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just after the granite blocks were delivered and there has been quite a bit of earth moving since then. We also got to get up close and personal with the ruins of the smallpox hospital this time. The new Southpoint Park had just opened the day before and a few people were there to check it out and take a stroll despite the heat. Before we get to the smallpox hospital ruins, let’s talk about “The Room,” the famous centerpiece of the FDR Four Freedoms Park designed by architect Louis I. Kahn in 1973, a year before he died. Regardless of how one feels about it aesthetically, gazing from the shores of Manhattan and Queens, it’s quite pleasant inside The Room. The views of the East River and of Manhattan are stunning and there’s a nice breeze, even on a hot day. The memorial stands out design-wise because it has the gravitas of a national monument in Washington D.C.–the white granite, the uber clean lines and the immense blocks. But New Yorkers like urban design to be contextual, especially our parks. Monumentality seems reserved for the architecture of commerce and more recently, designer residential buildings. Perhaps it stems from a belief held by residents that New York is built from the people up, not from the architecture down. The FDR Four Freedoms Park is not intended to be contextual, as evidenced from its location at the tip of Roosevelt Island to its strongly linear plan, consciously directing visitors towards the bust of FDR. The tree-lined park is going to be elevated on a granite platform and enclosed by walls on both sides. Like the memorials in our nation’s capital, we are meant to reflect in it. In this case, to reflect upon the democratic ideals of the Four Freedoms–freedom of speech and expression, freedom of worship, freedom from want, and freedom from fear–and the legacy of FDR. I left thinking that perhaps the critiques of the design were rooted in its conception as a park and that actually, it was rather bold to construct a memorial in New York City dedicated to something beyond the recent past. And that maybe the message of Four Freedoms Park is becoming more timely as we battle more crises that undermine the roots of the American dream. There is a lightness when you stand inside the room that comes from small separations between each of the granite blocks: A simultaneous contrast and link between “The Room” and the Manhattan skyline behind it: The granite has been finished in different ways depending on the side of the block and its location in the Room. To give you a sense of scale: The riprap–the rocks along the shore–form an equally important part to the design of Four Freedoms Park: A final look at The Room at high tide:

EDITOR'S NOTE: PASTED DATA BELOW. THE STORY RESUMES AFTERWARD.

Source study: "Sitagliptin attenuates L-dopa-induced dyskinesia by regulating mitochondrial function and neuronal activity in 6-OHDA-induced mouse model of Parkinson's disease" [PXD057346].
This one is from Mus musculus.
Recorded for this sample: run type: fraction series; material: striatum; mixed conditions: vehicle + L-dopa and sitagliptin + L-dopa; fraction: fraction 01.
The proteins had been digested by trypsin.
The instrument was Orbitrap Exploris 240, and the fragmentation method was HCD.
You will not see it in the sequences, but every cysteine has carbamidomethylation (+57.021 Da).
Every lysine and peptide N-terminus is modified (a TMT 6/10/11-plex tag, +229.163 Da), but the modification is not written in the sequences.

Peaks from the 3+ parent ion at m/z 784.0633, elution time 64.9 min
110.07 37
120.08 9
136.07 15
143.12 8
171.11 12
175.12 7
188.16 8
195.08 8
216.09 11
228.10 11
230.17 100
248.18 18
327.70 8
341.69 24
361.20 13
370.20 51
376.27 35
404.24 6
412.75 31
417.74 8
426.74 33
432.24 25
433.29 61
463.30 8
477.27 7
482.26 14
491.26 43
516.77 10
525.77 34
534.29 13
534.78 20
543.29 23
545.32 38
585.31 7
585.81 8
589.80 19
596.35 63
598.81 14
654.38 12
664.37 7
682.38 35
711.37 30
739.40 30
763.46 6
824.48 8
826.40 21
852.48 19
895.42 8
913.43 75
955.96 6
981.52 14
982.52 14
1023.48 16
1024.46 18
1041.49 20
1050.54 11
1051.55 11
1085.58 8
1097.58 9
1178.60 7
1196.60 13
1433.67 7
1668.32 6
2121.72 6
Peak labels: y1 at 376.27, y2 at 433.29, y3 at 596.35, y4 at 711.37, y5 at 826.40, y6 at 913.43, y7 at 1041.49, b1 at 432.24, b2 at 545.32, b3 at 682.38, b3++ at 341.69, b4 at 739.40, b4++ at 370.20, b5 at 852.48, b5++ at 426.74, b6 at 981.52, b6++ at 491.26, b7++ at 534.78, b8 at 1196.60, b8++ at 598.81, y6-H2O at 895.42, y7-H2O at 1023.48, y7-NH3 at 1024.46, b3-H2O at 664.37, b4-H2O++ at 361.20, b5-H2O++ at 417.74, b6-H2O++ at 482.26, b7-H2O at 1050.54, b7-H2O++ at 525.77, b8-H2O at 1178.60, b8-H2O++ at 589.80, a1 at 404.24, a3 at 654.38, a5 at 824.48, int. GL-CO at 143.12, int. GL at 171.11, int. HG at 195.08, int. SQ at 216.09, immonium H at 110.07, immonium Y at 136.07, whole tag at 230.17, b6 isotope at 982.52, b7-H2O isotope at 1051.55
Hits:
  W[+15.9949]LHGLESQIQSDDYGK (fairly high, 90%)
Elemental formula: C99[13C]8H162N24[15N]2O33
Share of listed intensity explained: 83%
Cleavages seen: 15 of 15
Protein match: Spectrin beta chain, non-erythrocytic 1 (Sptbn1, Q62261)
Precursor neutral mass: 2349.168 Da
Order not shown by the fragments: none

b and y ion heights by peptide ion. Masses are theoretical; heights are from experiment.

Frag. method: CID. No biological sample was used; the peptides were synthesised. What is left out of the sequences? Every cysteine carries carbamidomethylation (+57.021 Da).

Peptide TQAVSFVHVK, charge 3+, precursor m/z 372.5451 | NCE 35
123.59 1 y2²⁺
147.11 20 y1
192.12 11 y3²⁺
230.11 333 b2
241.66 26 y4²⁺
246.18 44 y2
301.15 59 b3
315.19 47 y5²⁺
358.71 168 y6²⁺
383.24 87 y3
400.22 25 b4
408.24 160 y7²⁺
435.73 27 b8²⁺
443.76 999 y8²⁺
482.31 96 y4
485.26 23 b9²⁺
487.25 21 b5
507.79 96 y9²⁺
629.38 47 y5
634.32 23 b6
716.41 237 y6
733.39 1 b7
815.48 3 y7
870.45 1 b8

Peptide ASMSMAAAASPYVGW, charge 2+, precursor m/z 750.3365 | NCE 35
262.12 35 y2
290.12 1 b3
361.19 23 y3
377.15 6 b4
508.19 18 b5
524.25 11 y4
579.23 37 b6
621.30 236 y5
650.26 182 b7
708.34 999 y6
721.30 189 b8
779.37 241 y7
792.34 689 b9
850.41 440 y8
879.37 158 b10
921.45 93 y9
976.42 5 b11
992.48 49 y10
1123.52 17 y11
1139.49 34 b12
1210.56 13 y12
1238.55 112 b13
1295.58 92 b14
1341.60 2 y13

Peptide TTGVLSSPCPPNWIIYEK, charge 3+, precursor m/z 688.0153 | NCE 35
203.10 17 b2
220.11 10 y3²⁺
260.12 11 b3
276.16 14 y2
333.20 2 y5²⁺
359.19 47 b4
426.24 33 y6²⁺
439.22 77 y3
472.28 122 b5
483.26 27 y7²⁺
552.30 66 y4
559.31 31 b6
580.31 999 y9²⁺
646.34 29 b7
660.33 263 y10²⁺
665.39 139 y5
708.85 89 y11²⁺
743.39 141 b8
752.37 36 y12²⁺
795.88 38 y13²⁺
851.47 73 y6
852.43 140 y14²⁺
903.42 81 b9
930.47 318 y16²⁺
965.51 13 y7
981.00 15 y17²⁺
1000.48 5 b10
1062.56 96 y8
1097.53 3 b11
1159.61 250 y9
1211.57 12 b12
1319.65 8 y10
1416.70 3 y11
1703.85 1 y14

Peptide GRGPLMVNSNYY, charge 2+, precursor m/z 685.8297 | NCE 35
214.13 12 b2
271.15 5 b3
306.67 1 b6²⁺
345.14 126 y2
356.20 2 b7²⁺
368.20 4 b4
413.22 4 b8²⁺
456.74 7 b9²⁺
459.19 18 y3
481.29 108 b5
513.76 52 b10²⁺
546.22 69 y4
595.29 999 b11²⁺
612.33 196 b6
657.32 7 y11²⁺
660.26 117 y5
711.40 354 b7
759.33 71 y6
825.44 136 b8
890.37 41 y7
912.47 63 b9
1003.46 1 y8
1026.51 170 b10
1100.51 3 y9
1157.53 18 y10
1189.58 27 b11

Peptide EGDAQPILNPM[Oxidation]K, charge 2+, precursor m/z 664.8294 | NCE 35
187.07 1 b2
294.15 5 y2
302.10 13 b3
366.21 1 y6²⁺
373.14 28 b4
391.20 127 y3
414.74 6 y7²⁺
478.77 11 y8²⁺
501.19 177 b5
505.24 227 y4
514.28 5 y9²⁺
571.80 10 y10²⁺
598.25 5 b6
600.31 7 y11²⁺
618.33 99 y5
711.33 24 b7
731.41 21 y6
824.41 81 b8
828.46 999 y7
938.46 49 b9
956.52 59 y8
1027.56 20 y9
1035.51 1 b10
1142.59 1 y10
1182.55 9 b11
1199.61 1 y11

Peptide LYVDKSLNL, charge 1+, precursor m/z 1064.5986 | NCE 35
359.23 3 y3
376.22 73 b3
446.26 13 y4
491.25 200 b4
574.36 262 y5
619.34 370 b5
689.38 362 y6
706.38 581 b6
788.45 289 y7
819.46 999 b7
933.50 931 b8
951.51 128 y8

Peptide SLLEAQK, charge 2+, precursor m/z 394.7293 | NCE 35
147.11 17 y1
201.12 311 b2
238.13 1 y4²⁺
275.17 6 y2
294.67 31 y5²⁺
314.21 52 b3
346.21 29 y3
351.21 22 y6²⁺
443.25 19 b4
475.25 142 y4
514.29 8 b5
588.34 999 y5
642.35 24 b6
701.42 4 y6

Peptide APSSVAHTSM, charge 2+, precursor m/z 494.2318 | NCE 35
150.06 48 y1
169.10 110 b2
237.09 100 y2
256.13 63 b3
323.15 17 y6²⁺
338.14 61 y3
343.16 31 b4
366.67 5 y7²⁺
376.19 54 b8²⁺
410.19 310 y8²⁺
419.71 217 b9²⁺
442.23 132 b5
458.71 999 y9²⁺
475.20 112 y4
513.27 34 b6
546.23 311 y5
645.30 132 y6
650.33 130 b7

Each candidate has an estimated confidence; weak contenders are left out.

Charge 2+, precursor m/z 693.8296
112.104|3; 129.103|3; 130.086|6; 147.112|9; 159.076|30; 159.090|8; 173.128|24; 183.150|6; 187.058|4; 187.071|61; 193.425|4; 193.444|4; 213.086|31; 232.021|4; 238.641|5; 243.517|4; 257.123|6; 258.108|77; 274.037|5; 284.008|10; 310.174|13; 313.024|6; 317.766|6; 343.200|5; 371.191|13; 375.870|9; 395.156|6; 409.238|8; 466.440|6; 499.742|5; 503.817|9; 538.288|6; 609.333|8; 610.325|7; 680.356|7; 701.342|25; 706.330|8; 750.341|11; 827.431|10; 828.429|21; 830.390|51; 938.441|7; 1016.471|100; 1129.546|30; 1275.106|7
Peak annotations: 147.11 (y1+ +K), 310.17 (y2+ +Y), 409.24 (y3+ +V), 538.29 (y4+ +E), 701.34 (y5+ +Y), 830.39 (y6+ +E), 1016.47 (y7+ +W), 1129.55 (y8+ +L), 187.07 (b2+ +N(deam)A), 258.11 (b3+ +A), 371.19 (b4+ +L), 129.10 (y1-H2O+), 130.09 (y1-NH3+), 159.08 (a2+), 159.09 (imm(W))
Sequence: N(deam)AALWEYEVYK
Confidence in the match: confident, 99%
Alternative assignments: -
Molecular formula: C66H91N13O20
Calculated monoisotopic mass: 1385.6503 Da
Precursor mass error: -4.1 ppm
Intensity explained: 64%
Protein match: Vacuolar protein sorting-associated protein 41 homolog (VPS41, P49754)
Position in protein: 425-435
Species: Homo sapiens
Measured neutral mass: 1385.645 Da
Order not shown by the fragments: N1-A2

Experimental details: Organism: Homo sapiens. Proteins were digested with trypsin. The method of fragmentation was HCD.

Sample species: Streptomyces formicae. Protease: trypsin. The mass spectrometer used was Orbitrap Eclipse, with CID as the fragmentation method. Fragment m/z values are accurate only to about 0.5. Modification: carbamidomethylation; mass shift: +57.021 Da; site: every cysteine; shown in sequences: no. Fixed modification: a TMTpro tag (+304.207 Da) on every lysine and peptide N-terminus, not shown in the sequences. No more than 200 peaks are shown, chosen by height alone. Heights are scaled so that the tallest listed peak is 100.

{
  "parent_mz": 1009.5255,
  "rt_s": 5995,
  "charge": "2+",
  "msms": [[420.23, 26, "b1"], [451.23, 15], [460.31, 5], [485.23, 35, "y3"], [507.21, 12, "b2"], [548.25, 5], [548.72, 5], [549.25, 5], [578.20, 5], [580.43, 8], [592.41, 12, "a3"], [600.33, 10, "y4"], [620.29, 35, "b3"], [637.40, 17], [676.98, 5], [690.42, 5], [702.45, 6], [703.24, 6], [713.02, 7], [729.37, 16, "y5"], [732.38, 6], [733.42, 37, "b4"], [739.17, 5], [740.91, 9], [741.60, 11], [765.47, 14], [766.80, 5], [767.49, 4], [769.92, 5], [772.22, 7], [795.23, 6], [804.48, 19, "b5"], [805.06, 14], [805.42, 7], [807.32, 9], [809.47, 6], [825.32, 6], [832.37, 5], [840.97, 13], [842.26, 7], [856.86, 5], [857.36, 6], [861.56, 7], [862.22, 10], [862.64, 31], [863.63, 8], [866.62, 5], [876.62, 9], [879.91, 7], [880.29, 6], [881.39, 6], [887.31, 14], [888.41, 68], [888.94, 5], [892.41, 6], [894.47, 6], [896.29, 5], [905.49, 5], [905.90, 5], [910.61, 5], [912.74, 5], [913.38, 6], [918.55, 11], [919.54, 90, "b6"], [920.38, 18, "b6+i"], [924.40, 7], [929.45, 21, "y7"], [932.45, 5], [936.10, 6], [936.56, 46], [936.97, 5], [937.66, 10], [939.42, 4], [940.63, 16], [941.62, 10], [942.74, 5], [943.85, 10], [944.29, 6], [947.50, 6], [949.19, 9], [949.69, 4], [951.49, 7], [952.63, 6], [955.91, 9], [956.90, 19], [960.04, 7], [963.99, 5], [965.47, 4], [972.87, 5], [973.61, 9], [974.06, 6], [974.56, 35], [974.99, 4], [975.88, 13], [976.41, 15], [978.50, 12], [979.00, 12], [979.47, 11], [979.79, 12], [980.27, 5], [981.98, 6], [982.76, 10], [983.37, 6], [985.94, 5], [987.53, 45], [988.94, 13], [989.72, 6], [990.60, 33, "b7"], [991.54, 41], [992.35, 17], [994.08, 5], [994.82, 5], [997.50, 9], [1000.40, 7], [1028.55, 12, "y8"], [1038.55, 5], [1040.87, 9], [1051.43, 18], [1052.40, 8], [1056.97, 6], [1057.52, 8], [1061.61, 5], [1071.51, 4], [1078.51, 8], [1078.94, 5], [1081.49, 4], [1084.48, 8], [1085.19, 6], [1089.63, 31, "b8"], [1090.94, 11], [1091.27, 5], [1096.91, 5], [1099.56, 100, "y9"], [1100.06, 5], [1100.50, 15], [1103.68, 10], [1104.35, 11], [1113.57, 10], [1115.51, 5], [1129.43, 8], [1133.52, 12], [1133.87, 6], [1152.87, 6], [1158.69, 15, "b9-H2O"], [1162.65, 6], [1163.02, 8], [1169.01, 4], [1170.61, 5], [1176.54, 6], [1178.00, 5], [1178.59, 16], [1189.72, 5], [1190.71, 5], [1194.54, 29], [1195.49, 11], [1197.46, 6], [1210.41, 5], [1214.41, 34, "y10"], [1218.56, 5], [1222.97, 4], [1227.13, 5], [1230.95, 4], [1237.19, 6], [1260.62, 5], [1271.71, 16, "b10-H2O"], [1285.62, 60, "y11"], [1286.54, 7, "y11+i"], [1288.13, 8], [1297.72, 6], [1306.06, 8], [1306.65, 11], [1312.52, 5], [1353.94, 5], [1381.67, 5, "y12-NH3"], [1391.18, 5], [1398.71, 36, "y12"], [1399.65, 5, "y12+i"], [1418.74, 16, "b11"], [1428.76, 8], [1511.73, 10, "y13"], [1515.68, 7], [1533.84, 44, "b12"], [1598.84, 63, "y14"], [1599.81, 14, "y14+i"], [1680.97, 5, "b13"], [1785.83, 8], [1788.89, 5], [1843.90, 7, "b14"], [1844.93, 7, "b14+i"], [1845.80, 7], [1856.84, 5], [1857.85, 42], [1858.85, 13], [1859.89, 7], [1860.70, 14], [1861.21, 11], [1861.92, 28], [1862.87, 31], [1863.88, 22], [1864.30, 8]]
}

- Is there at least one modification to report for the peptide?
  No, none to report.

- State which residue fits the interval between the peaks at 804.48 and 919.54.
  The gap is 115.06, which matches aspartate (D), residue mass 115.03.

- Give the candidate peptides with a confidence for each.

New Yorkers have a history of coming to love the monumental architecture they once hated: the Empire State building was derided for destroying the original Waldorf-Astoria hotel and the story of the original World Trade Center is now in the annals of history. There have been extreme opinions on the FDR Four Freedoms Park on both sides, and it seems only time will tell. For now, construction is slated to be finished in September 2012. The Roosevelt Institute is still looking for some funds to complete the park and to perhaps rehabilitate some of the smallpox hospital:
The contrast between the ruins and the development just behind in Long Island City is striking: For more photographs of the park in progress, check out our previous tour of FDR Four Freedoms Park and our Facebook page. Support the Roosevelt Institute and check out the renders of what the park is planned to look like completed here.